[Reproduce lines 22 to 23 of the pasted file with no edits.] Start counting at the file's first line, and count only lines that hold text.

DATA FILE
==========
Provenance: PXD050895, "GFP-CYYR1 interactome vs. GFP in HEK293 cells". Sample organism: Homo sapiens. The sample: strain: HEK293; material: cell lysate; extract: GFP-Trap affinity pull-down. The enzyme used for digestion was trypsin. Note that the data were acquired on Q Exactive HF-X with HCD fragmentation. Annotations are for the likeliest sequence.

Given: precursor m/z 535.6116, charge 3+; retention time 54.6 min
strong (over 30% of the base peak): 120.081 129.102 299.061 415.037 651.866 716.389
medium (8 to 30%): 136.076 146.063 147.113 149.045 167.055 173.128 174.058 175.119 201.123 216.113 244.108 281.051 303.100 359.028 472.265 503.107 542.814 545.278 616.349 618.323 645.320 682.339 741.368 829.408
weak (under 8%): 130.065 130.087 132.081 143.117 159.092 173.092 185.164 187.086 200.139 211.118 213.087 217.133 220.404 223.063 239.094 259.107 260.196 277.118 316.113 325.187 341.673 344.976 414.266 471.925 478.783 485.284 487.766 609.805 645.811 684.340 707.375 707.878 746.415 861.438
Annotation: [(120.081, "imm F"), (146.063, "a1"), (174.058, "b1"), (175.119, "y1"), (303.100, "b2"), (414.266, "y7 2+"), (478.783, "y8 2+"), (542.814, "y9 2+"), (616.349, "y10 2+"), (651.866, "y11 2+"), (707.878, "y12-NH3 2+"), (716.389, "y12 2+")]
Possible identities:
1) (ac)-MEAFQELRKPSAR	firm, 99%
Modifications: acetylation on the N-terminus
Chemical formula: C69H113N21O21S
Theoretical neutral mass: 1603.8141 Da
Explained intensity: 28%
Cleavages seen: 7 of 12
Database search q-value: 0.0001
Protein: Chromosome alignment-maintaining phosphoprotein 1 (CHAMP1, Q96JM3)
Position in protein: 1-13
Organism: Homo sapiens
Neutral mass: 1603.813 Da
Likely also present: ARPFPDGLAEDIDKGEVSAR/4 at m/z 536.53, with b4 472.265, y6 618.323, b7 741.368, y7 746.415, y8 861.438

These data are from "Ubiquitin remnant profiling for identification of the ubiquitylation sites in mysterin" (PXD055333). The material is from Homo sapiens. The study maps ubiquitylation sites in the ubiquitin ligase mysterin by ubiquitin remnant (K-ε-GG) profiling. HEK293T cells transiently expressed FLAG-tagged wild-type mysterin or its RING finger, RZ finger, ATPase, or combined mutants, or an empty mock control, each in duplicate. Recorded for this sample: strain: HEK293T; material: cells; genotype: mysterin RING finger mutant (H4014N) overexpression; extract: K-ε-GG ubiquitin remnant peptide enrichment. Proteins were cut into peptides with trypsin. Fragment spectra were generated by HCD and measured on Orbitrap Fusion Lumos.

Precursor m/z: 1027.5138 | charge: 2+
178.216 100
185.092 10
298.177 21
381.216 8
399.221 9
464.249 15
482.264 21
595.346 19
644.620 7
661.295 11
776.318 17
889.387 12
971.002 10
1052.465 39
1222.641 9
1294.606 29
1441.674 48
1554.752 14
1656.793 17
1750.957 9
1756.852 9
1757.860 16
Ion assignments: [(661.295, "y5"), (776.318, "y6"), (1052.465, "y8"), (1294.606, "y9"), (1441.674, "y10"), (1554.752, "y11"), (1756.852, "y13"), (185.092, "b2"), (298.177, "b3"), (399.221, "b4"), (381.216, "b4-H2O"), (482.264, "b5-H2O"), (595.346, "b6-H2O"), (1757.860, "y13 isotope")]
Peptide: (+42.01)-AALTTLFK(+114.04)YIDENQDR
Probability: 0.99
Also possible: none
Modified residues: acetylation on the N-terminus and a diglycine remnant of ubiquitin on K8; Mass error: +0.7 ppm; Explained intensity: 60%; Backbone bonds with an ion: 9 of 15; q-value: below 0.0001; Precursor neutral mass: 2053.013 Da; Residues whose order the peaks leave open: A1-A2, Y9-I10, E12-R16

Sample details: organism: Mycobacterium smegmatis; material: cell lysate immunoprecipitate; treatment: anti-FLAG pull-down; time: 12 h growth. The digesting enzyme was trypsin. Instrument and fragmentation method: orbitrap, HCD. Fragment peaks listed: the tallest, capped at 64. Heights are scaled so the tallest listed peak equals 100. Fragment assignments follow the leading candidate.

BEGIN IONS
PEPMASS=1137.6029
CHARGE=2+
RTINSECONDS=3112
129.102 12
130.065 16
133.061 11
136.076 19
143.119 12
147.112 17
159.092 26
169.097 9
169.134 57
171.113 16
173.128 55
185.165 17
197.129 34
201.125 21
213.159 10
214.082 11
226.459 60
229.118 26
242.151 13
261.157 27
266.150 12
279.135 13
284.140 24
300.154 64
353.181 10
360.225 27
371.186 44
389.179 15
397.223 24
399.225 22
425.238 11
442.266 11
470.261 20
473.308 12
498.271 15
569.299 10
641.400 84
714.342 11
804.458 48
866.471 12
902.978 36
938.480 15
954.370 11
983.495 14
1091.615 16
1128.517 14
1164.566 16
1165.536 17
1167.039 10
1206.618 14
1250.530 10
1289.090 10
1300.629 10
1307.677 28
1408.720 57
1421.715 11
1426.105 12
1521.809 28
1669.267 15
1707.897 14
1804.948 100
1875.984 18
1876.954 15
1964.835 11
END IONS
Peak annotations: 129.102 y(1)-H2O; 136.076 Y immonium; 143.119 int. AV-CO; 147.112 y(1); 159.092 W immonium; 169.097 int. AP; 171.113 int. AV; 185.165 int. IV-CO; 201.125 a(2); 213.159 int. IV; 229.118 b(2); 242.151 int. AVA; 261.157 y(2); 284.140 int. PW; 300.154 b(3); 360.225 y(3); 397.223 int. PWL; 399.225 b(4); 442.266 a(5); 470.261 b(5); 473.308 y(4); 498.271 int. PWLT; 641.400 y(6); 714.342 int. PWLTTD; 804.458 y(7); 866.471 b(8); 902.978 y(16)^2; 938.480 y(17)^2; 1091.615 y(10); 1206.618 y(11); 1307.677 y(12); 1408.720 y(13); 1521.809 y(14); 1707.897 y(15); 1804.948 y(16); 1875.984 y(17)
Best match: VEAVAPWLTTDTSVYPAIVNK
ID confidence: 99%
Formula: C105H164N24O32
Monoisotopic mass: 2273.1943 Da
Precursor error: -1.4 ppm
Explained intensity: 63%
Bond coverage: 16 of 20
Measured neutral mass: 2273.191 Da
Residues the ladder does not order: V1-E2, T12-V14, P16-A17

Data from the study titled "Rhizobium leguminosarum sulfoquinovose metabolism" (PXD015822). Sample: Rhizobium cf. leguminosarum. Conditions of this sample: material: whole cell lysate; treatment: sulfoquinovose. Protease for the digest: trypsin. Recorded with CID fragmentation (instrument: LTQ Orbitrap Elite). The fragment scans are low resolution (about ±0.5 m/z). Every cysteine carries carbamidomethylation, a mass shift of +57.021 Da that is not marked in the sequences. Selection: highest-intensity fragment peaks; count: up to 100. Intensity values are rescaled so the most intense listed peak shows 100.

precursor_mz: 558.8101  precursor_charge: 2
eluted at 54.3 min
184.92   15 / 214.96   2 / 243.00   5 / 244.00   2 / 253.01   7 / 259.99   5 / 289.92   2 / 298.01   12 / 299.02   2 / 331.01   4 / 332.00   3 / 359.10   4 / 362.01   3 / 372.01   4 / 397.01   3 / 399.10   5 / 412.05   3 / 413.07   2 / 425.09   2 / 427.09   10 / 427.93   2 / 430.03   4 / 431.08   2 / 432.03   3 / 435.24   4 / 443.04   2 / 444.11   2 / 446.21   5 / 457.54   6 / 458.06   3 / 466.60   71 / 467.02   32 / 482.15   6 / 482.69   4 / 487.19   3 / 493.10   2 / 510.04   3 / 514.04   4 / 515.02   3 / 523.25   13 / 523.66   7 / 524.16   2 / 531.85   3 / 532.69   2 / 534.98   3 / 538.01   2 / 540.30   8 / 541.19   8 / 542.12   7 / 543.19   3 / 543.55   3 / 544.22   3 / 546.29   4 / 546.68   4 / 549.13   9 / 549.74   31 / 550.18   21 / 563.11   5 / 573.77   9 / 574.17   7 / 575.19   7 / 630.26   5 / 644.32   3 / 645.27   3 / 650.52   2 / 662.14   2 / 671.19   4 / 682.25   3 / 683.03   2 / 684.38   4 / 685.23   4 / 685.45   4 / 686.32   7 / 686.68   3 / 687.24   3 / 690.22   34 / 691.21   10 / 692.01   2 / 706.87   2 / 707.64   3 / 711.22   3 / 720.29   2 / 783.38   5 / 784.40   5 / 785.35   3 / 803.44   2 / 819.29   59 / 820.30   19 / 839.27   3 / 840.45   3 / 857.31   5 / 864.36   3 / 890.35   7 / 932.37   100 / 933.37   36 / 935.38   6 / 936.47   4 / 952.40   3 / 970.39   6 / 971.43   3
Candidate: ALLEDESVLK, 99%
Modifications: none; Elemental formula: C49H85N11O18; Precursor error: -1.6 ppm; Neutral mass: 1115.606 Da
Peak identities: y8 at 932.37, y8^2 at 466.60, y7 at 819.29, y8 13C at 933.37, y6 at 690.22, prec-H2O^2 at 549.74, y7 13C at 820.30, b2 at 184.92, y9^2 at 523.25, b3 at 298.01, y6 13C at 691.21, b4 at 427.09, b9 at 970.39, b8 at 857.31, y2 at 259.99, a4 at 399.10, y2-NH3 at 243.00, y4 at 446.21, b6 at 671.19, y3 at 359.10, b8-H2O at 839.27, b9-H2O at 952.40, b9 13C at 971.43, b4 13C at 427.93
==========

178.216 100
185.092 10